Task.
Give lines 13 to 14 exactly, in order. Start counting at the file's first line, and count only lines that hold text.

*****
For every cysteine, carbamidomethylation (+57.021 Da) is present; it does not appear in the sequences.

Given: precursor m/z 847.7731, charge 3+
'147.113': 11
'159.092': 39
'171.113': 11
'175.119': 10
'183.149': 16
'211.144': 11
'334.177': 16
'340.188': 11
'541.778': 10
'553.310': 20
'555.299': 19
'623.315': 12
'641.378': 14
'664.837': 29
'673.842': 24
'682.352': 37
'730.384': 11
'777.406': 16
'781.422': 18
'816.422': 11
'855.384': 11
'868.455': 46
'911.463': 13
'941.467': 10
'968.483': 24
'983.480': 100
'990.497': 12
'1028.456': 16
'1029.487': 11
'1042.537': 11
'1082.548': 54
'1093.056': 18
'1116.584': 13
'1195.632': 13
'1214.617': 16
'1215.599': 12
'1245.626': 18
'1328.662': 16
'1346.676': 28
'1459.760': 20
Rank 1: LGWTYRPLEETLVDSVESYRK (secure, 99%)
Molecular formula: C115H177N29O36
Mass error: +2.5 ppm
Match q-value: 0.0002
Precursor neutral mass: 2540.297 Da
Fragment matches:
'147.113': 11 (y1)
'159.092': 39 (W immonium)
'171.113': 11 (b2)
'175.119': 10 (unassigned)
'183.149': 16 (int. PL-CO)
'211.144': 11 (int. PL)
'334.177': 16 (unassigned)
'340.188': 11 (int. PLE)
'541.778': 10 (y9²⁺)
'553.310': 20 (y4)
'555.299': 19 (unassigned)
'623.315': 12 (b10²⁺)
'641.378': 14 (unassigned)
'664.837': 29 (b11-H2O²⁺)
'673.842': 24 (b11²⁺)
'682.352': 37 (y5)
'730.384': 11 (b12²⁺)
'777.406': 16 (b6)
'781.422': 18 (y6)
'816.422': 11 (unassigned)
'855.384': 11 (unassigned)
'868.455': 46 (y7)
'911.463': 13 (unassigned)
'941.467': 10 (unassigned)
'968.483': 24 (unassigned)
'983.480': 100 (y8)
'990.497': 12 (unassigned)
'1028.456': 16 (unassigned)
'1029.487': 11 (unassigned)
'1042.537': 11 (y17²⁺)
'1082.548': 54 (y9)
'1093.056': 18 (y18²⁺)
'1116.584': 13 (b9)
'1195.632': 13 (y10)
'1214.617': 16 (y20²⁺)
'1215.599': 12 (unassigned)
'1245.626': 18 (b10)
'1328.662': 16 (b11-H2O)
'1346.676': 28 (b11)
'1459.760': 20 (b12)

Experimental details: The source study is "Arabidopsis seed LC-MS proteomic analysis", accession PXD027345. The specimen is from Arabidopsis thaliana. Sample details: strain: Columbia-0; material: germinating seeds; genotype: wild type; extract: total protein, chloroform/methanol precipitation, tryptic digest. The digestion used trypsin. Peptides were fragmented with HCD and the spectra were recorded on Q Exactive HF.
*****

'555.299': 19
'623.315': 12